63:New York. January 1861
From the day they set up Vessy & Blake, Finbar had left the finances to Liam. As soon as the business began generating surplus cash, the former banker had began making a number of shrewd investments. There was nowhere near enough liquidity to fund an entire invasion but Liam had no hesitation agreeing to Finbar’s request that they use the company’s money until HBC can be persuaded to bankroll the entire operation. General Todd, had put together a team of officers, all former colleagues who had been overlooked by the Union. Liam had been given a shopping list of armaments and had employed agents in Chicago, Detroit, Boston, New York and ironically, Britain, to purchase the arsenal required. Deposits had been paid, securing leases on a fleet of military shipping on the Great Lakes. Knowing that purchases of this scale could not go unnoticed, Liam had put the word out that Vessy & Blake were moving into the arms business, speculating on the Civil War lasting longer than expected.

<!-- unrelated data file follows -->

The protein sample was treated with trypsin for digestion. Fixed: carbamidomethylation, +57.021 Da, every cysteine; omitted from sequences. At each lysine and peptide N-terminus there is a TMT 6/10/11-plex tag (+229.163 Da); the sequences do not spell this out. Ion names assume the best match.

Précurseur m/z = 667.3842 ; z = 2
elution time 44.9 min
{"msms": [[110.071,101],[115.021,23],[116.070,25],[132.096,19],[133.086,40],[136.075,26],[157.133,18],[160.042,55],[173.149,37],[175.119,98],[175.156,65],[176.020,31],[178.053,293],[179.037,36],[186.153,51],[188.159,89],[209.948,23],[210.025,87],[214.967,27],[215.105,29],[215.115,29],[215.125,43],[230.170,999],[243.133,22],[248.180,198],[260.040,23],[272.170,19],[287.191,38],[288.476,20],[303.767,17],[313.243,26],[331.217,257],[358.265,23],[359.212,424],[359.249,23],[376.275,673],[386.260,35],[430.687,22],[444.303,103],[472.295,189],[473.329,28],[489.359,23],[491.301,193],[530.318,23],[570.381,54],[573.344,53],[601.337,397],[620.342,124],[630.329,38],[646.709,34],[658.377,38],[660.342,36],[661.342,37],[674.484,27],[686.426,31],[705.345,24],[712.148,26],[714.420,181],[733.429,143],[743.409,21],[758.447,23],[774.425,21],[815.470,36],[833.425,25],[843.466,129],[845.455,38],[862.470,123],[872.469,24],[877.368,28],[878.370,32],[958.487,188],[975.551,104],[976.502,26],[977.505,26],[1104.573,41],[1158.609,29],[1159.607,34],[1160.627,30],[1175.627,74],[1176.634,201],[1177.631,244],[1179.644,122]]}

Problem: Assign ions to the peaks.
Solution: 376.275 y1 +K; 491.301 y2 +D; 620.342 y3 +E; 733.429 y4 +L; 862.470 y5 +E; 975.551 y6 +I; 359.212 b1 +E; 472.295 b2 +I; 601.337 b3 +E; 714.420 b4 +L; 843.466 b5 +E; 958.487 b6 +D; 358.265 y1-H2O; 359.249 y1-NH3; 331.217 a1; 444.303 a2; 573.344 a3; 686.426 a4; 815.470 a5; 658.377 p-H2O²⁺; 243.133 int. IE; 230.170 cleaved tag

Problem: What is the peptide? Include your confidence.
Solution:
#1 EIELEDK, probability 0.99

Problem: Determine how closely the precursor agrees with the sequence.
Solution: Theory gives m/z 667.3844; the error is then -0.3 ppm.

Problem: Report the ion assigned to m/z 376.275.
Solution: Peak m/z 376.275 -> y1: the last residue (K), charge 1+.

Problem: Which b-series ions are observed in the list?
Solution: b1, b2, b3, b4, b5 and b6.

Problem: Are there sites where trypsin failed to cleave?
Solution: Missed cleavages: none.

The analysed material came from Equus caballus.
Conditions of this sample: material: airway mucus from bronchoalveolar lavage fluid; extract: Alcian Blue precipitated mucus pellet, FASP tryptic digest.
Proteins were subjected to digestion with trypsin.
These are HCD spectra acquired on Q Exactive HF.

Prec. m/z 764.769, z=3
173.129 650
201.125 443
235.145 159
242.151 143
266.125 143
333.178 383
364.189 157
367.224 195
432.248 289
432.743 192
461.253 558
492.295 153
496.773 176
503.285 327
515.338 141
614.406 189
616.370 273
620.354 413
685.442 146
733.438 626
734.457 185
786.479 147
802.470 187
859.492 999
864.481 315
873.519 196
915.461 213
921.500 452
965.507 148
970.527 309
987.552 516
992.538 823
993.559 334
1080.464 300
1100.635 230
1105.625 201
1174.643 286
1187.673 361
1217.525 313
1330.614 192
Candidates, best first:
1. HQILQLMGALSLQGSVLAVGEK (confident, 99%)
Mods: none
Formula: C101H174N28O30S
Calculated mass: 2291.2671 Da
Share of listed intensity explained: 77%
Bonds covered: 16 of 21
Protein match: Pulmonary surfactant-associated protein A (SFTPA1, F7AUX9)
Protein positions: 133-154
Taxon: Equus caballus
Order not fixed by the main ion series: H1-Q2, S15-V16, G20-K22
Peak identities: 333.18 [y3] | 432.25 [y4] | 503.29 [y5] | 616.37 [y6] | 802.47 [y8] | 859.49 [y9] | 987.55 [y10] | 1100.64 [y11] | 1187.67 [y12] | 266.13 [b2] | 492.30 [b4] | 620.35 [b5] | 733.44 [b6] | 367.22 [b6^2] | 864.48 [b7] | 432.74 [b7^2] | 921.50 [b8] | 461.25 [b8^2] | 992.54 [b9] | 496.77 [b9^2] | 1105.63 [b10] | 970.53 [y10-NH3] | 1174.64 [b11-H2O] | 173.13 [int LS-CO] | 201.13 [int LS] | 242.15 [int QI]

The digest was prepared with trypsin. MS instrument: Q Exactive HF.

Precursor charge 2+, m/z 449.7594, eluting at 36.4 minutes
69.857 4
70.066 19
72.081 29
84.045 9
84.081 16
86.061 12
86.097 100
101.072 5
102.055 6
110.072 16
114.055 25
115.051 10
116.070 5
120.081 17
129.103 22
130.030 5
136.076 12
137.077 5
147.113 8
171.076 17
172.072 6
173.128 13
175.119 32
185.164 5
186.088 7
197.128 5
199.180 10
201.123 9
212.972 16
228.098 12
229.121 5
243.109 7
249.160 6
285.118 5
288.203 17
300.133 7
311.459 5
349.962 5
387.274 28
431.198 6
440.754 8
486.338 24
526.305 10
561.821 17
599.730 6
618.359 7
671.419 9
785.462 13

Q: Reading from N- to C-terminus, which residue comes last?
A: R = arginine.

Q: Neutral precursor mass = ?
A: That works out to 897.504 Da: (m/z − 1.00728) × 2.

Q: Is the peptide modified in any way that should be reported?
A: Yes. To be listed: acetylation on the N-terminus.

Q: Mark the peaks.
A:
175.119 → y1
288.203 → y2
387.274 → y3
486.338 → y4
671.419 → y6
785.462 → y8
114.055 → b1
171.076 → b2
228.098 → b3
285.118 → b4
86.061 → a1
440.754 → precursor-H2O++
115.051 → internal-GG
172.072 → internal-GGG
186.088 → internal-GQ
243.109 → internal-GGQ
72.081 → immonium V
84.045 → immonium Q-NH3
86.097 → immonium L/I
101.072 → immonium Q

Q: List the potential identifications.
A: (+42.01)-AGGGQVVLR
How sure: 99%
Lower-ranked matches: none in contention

64:Lower Fort Garry. January 1861
Sinclair has quickly grasped how the invasion aids his takeover. The main annual Board Meeting of the HBC was scheduled for late September. If Finbar’s plan was on track the invasion would be complete by then and Finbar would be entering into negotiations with the British. The HBC board would only see problems resulting out of the recent events in Canada. Finbar speculates that HBC stock would drop another 20-30% on the news. It was at this point that Watkin’s company should launch their takeover bid, which Sinclair, of course, would advise the Board to grap with both hands. To further hook Sinclair, Finbar offers that Liam in New York would be only too happy to introduce Watkin to his many wealthy friends and banking connections. With arrangements made for the clandestine HBC funding to be transferred to the New York bank set up by Liam to pay for the campaign, Finbar leaves to return to the Metis town. During the journey he reflects how much he disliked Sinclair.